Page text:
Skip to ContentSkip to Navigation
About usNews and EventsNews

Fewer elderly people die after acute hospital admission when community care registered nurse is involved in after-care

16 February 2016

Fewer elderly people die after an acute hospital admission when a community care registered nurse is actively involved in the after-care. The mortality rate is forty percent lower than for elderly people receiving regular after-care. These are the results of research carried out by professor of geriatrics and geriatric medicine Sophia de Rooij of the University Medical Center Groningen, and Bianca Buurman of the Academic Medical Centre, Amsterdam. They have published an article on the subject in today’s edition of the scientific magazine JAMA Internal Medicine.

On getting home from hospital after an acute illness (such as acute pneumonia), many elderly people find themselves unable to perform routine tasks: they may suddenly experience problems with activities such as washing themselves, getting dressed or shopping. It takes an average of three to six months for an elderly person to recover completely. However, a quarter to a third of these people die within three months of being discharged after an acute hospital admission.

Research by De Rooij and Buurman reveals that although intervention by a community care registered nurse does not reduce the loss of functions experienced by elderly people, it does lead to fewer deaths among this group. The researchers monitored a large group of elderly people who had been admitted to hospital with an acute illness. On being discharged, half of them were given regular after-care and the other half were cared for through a Transmural Bridging Care programme, in which a geriatric team from the hospital and the community care registered nurse played an important role.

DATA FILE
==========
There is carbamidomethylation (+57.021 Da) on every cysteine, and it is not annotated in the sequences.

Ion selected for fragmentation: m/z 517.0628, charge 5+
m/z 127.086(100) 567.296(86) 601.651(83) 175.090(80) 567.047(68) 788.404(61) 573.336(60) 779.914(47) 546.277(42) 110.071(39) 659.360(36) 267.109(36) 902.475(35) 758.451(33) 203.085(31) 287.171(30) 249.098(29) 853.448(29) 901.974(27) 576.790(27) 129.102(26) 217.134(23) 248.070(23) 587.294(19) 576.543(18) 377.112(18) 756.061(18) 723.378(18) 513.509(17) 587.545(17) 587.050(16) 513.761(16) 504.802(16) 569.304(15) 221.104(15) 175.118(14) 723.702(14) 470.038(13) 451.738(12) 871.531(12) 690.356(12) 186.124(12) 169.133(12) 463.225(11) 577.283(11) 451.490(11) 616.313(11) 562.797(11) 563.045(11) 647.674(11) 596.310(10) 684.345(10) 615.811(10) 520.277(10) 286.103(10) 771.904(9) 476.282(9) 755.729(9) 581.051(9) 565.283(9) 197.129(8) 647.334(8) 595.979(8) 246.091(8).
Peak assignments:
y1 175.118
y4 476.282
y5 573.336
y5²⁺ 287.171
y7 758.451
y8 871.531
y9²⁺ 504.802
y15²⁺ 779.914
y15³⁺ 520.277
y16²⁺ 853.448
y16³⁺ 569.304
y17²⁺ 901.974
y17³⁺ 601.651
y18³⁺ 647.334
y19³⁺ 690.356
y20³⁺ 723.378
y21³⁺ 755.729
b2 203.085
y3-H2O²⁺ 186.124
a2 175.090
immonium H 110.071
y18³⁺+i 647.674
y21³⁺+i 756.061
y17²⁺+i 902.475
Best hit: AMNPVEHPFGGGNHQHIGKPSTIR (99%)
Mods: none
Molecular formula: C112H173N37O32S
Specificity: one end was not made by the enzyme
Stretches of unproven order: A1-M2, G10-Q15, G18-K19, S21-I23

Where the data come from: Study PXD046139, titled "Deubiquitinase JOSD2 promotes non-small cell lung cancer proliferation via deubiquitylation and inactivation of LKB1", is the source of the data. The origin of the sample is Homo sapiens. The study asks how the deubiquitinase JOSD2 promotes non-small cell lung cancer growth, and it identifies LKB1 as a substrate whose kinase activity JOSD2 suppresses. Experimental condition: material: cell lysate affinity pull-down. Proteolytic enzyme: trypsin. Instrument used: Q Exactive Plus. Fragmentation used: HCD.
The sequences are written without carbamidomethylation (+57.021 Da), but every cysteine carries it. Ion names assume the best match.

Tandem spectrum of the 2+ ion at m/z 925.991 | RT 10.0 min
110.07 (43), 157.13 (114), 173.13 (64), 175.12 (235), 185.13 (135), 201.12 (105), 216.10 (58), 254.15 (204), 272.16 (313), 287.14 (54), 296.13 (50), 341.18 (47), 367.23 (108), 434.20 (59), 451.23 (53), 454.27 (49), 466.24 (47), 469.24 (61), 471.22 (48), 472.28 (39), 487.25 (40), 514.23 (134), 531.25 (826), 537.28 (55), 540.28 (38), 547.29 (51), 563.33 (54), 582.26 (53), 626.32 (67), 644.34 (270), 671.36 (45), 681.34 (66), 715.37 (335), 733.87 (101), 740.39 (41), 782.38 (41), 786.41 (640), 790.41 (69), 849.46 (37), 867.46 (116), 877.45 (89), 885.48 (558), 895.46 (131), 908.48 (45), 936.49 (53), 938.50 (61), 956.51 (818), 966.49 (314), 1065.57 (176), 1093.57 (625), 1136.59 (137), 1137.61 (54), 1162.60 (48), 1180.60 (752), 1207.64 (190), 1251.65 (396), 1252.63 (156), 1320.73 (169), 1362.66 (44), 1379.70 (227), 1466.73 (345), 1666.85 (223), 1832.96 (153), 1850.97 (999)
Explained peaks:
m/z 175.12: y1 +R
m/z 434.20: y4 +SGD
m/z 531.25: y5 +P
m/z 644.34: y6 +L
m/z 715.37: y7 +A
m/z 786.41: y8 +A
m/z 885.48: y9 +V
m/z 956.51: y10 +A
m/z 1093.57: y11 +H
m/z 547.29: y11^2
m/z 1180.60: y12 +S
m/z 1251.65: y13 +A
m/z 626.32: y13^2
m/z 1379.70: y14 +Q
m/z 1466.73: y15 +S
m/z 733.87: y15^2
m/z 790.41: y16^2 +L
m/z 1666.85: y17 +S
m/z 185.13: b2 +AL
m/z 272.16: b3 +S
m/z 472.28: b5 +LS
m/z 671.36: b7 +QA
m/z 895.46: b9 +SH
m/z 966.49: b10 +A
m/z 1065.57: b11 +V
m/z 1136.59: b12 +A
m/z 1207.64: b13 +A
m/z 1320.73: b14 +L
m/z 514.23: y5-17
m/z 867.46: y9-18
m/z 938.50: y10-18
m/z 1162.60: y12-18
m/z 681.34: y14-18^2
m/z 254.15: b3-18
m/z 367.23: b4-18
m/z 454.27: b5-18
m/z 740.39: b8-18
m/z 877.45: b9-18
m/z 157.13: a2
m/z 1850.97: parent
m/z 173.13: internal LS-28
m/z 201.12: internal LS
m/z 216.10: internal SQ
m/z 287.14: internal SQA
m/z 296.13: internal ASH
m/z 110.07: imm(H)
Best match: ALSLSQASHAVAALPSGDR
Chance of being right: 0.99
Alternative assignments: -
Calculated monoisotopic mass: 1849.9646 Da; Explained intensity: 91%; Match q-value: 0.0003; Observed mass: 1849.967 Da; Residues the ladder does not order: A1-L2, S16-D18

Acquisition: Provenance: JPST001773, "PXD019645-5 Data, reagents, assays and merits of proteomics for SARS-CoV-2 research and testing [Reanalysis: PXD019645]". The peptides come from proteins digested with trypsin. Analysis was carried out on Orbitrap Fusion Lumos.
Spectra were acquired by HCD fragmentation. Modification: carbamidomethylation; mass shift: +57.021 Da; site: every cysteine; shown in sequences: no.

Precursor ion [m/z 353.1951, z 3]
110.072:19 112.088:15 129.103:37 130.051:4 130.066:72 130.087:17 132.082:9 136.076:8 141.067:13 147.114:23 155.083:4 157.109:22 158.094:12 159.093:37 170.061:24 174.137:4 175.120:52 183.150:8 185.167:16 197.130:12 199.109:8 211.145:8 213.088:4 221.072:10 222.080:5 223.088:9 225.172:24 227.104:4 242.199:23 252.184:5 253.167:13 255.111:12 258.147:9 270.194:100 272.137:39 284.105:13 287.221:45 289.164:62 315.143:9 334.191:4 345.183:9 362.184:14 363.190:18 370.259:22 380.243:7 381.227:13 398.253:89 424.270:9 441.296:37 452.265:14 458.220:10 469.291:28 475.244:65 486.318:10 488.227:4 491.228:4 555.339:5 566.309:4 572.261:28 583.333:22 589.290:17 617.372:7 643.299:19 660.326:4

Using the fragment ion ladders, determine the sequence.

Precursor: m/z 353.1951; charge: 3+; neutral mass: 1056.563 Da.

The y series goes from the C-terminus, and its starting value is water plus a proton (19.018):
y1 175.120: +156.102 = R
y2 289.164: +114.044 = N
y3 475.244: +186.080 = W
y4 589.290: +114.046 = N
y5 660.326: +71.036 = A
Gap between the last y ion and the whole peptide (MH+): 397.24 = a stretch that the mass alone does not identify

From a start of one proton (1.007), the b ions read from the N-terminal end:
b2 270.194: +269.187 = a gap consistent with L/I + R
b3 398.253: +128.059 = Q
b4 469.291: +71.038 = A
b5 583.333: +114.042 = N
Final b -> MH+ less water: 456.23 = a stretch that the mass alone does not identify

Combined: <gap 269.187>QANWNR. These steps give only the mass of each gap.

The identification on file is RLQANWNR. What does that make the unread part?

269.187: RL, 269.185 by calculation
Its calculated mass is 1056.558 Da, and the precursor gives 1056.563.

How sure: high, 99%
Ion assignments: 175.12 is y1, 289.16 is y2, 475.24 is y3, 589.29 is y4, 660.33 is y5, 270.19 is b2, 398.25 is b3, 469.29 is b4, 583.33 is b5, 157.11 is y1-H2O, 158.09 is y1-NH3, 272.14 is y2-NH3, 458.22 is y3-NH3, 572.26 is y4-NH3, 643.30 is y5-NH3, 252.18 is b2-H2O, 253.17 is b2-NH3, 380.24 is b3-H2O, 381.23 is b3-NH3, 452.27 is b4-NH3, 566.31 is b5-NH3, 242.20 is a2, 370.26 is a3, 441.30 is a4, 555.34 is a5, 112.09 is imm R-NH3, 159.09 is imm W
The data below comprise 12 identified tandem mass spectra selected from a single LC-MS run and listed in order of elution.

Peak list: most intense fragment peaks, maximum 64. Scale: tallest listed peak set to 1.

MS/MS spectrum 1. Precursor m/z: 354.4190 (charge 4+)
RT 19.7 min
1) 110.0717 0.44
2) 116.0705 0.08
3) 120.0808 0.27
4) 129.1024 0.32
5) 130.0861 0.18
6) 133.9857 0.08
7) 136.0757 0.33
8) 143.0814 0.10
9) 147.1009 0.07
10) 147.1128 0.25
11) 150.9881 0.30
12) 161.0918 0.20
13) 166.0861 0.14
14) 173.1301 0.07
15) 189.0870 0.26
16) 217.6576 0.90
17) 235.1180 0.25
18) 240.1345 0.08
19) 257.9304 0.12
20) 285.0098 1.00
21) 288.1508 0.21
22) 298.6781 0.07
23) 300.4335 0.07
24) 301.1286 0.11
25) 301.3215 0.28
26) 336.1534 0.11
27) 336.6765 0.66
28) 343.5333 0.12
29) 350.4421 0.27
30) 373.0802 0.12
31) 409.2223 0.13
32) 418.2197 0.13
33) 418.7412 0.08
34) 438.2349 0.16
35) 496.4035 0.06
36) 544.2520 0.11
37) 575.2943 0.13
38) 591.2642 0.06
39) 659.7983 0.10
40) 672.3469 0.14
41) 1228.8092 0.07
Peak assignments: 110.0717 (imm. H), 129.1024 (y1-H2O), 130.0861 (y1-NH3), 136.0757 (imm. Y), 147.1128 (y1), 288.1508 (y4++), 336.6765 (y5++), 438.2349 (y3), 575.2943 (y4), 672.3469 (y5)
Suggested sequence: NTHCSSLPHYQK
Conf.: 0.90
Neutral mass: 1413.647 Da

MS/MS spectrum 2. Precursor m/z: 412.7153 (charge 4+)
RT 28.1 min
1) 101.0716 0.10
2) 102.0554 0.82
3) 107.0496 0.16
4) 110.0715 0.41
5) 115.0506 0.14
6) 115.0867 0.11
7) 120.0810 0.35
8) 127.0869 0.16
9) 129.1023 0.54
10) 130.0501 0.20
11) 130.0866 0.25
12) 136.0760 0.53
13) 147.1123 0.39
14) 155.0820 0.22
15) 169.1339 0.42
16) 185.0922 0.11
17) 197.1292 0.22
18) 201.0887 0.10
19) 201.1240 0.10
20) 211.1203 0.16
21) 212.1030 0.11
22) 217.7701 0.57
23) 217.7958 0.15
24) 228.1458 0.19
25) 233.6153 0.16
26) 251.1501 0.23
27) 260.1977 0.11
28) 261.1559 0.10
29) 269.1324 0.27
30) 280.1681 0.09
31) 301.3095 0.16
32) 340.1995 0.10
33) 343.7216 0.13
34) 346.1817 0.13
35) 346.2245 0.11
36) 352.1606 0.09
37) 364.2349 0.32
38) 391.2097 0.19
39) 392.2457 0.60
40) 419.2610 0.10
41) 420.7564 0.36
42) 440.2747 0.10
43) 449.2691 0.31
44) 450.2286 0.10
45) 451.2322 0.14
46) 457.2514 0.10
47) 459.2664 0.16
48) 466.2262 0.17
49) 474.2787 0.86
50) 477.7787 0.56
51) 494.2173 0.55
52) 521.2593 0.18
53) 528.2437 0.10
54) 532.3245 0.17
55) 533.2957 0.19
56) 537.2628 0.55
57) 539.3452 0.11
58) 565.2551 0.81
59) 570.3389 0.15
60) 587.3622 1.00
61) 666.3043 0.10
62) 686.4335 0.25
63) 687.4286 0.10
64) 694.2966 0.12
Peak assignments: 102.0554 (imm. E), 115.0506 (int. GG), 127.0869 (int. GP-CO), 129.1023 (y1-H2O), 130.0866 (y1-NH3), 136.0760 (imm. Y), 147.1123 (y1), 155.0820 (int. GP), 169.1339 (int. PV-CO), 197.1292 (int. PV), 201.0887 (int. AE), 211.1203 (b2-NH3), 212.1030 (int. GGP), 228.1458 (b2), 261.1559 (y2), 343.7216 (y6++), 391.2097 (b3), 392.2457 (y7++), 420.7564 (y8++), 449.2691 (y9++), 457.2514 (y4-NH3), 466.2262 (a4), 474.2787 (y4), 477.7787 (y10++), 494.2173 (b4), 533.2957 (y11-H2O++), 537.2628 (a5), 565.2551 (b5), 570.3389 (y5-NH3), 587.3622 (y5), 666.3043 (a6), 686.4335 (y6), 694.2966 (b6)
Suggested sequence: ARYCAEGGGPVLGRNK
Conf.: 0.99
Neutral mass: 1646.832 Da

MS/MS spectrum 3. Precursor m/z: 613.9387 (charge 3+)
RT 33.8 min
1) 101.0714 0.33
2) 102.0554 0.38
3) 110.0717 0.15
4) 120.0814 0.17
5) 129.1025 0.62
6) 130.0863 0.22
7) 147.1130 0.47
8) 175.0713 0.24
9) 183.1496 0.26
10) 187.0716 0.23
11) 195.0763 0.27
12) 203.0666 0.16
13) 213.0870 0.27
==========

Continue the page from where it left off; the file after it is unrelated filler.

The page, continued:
The community care registered nurses in the care programme were introduced to elderly patients while they were still in hospital. On being discharged, the community care registered nurses made several home visits to patients to discuss their health and ask about more practical matters such as essential aids around the home, medication and contact with the GP and home care service.

Considerably fewer members of the group receiving care from the Transmural Bridging Care programme died than in the control group receiving regular after-care. De Rooij: ‘The information that patients are given on being discharged from hospital can be overwhelming and many of them do not know exactly what they are supposed to do when they get home. Seeing a community care registered nurse gives them an opportunity to ask any questions they may have about changes to their medication, for example. This research shows that a district nurse can make all the difference.’

At present, 25 hospitals in the Netherlands are running the care programme. Several healthcare insurers have also included the programme in their procurement guide. De Rooij will conduct a follow-up study among patients from the UMCG, the Martini Hospital, the Ommerlander Hospital Group (OZG) and a number of other hospitals.

Transmural Bridging Care is part of the National Geriatric Care Programme, a government programme aimed at improving the healthcare for frail elderly people.

Last modified:05 April 2019 11.50 a.m.
printView this page in: Nederlands

More news

  • 20 September 2019

    Start of MOSAiC – the Greatest Arctic Research Expedition of All Time

    After a decade of preparations, it’s finally time: on the evening of 20 September the German icebreaker Polarstern departs from the Norwegian port of Tromsø. Escorted by the Russian icebreaker Akademik Fedorov, she will set sail for the Central Arctic...

  • 20 September 2019

    Imagining Science

    Noorderlicht and the University of Groningen (RUG) continue their collaboration in the ‘Imagining Science’ series. Each year they commission a photographer to depict a scientific research field in relation to the Noorderlicht festival-theme of the year...

  • 18 September 2019

    Sustainable banks augment the safety of the financial system

    Banks with a high sustainability score have a lower default risk. In addition, the most sustainable banks help to reduce the systemic risk of the financial system as a whole. These are the conclusions of Bert Scholtens, Professor of Sustainable Banking...